“We’re not a crowd,” said Les, and that was true back then, when we were only half a dozen.
The man shrugged, and some shaft of light managed to bounce off one of the gold buttons beneath his throat, limning his face from beneath, highlighting sharp cheekbones but shadowing hooded eyes. We never did see what color those eyes were.
“You’re a gathering at least,” he said, and we were surprised how satisfied his saying that made us feel. It changed something in our attitudes, even David’s, because it was David who said, “We should take him to the Oil Room.”
The Oil Room was the only bar that would let us in. It was a warren of basement rooms off a side street full of boarded-up windows and two or three ministries that worked against one another to attract faithful into their congregations from among our parents and oldest siblings. We hated the street but we loved the Oil Room.
We strutted down the steps and pushed through the scarred metal door into dim light. No smoking in the Oil Room, so we twisted embers into the drain just outside and pocketed stubs for later. It’s an odd bar that bans smoking, but we’d been banned ourselves from all the others in the neighborhood for infractions that usually had to do with protecting Les from something she didn’t want to be protected from.
Old Olivia was behind the bar, seated on her high stool and looking out at the empty tables. We’d never seen her anywhere else, just like we’d never seen the tables full.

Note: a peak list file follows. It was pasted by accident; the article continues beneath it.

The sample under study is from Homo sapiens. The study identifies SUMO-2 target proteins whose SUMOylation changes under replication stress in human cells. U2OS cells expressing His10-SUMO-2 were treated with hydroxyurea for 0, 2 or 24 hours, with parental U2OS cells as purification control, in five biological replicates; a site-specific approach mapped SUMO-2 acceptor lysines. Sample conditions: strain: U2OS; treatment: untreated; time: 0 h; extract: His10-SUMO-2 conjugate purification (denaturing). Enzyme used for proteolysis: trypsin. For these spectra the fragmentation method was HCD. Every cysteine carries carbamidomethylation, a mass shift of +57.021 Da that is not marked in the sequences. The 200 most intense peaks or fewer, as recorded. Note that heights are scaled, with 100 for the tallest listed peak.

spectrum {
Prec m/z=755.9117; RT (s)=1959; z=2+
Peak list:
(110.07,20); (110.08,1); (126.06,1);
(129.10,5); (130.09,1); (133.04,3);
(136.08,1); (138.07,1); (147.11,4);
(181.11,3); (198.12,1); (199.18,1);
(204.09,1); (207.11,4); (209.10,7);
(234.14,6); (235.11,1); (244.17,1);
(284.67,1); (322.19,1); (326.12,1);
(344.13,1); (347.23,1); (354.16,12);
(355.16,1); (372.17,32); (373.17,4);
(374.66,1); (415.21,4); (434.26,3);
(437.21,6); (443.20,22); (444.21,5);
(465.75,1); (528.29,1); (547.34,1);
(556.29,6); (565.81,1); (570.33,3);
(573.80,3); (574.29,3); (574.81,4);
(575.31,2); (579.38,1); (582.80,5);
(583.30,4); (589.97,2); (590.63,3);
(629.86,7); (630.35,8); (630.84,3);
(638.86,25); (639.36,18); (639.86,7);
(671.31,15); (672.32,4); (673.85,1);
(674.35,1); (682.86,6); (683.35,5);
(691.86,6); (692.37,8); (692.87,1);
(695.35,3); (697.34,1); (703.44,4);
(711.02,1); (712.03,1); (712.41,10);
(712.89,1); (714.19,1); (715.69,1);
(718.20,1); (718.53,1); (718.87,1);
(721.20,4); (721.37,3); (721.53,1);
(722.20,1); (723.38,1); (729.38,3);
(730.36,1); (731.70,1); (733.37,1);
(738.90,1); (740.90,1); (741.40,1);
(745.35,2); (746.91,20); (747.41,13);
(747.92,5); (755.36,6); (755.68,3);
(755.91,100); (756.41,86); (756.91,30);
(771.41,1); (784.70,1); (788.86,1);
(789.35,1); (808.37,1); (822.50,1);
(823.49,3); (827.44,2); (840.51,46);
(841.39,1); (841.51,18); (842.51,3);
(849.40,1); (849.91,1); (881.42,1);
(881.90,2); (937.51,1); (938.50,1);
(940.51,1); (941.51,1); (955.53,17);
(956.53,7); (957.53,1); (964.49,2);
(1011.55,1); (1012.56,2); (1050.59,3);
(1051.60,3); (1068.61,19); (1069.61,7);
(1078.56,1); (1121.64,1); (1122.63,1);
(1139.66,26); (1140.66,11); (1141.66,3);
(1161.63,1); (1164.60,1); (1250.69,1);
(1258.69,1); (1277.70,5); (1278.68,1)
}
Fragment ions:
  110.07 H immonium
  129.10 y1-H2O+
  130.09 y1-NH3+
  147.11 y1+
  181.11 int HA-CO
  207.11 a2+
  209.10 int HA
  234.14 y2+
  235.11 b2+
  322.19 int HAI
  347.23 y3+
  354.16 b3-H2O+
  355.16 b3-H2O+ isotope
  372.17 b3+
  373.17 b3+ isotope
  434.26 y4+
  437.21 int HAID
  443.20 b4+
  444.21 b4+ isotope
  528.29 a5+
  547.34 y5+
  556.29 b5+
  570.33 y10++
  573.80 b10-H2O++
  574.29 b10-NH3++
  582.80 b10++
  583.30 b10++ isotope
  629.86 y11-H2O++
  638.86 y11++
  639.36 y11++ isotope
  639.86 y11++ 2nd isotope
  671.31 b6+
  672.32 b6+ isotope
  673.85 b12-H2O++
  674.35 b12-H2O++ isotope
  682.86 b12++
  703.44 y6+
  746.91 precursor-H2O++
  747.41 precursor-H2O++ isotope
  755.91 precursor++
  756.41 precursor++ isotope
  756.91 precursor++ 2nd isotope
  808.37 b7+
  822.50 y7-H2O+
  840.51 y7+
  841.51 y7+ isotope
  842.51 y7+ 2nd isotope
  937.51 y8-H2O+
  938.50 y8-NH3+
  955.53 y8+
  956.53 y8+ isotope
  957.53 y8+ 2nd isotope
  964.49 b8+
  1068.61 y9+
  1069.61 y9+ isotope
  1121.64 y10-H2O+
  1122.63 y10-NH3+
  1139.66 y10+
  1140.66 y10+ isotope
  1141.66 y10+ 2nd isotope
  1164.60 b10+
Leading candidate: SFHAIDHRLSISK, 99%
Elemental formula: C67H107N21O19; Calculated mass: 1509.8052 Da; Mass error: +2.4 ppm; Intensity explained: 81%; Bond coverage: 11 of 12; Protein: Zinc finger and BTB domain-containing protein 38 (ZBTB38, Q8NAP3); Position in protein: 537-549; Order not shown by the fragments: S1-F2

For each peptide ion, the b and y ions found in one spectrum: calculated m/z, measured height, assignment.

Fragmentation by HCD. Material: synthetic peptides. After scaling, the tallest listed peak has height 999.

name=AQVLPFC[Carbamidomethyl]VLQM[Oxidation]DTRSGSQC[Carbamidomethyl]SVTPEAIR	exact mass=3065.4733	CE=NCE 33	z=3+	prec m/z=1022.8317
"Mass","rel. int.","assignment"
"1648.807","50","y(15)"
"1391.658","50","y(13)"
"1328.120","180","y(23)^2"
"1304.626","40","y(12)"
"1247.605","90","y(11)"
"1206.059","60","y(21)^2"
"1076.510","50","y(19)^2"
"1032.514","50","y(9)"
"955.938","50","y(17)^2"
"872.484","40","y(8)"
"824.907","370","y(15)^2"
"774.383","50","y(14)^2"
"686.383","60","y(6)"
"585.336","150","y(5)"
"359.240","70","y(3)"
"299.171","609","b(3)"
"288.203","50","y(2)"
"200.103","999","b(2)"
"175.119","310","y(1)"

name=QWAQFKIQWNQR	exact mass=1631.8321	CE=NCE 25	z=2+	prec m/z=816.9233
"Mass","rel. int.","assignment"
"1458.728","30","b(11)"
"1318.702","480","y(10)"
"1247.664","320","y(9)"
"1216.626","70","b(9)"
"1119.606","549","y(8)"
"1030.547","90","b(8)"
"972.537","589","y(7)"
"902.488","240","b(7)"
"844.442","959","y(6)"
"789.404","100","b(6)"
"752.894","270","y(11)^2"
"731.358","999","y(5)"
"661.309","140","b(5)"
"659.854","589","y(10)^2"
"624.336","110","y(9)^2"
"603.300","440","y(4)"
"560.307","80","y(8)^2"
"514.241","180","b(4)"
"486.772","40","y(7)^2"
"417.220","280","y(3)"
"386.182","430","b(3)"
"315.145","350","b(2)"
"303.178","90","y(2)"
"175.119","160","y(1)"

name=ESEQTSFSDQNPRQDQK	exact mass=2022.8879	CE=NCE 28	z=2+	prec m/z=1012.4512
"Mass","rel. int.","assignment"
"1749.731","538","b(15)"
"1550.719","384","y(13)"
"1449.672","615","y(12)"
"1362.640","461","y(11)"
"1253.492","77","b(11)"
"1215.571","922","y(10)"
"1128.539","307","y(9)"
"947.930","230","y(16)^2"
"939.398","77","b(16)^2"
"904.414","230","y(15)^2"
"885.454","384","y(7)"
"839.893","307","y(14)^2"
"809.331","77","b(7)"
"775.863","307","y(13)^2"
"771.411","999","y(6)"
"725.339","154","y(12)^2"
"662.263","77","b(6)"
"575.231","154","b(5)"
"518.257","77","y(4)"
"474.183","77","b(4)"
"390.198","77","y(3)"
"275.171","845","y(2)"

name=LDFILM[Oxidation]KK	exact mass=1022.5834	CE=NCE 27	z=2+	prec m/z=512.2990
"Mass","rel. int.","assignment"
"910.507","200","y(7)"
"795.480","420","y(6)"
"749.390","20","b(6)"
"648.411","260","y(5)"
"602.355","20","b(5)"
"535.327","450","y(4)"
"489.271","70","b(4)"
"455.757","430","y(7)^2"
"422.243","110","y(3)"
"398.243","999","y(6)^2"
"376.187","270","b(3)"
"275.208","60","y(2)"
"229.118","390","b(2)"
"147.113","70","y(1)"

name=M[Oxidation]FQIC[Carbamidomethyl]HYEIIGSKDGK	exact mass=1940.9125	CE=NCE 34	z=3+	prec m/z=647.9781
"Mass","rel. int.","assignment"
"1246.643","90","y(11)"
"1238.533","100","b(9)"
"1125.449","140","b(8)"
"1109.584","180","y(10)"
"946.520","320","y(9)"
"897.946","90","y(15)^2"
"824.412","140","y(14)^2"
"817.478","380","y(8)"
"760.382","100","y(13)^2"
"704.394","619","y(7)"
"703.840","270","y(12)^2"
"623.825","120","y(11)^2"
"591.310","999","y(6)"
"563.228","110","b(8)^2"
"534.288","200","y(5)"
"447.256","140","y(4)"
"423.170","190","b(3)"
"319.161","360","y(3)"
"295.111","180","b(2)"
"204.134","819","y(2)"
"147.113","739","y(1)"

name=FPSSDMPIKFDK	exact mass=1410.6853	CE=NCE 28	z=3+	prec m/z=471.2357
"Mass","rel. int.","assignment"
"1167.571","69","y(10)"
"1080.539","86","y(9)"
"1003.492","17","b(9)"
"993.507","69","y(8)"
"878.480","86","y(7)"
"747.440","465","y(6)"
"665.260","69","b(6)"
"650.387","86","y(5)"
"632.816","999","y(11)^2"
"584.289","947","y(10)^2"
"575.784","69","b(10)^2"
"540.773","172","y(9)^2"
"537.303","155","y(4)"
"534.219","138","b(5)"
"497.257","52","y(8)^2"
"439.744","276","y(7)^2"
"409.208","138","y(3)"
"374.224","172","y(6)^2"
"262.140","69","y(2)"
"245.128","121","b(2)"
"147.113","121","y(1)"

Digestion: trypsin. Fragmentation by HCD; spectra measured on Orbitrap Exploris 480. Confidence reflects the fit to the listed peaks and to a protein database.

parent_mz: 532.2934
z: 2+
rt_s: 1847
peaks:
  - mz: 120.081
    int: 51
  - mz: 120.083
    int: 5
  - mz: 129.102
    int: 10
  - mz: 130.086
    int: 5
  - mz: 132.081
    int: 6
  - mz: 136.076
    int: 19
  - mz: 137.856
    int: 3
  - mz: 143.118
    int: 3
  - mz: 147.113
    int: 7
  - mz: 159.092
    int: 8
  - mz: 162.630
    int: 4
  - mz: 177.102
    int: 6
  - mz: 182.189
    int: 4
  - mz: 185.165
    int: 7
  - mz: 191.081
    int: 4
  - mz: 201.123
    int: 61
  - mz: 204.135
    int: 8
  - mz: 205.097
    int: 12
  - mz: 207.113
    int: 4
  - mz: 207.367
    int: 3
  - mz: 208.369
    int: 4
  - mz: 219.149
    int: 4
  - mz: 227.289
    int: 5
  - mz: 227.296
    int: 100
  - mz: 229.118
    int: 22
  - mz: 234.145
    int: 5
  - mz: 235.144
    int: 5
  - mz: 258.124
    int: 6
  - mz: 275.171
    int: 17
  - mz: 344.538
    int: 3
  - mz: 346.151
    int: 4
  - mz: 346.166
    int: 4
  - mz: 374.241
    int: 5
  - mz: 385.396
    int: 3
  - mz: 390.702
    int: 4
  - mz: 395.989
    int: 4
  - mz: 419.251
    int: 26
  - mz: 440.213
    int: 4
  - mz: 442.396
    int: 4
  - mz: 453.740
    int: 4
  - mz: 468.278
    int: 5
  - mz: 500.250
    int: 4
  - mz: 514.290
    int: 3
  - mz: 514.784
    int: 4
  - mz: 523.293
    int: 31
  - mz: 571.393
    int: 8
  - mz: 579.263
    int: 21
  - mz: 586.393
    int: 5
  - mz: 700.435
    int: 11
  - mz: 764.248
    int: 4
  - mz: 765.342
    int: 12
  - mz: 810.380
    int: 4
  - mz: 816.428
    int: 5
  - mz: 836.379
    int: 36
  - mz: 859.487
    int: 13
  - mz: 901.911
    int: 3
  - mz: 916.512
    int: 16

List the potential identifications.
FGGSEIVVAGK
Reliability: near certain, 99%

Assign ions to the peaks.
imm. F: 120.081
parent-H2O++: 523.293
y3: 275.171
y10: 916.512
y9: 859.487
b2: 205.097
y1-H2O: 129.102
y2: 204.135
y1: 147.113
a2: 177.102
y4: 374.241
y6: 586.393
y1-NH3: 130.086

The old woman wore an eyeshade and a shawl gathered up by an enormous white owl broach. Its eyes were dull green stones that matched the dull green of Old Olivia’s own.
With the stranger, we took up every stool at the short bar. Old Olivia looked at him as she clambered down from her seat and began working the taps. She didn’t ask for orders because she knew from experience that we couldn’t afford what we wanted, but would happily drink the cheapest, vilest stuff she could pour.
She set clay mugs in front of all of us except the stranger, then stood in front of him, waiting.
Les had taken the stool beside his. She took a drink of lukewarm beer, and said, “That’s Jack.” She took another drink and said, “That’s Old Olivia.”
The stranger was staring at Old Olivia’s broach. “I dreamed about a white owl,” he said.
Old Olivia shrugged. “Common-enough dream,” she said. “You want the same swill as this bunch?”
He didn’t answer right away. He seemed to be struggling with something. “It seems . . . dangerous,” he finally said, “to accept everything that’s offered.”
Old Olivia shrugged again, and started back to her stool.
“Wait,” said the man. “Is there milk?”
Old Olivia slowly turned around. She took off her eyeshade and bent to lay it carefully beneath the bar, then straightened and looked at the stranger.
“You say your name is Jack?” she asked.
“No,” he answered. “No, I don’t say that.”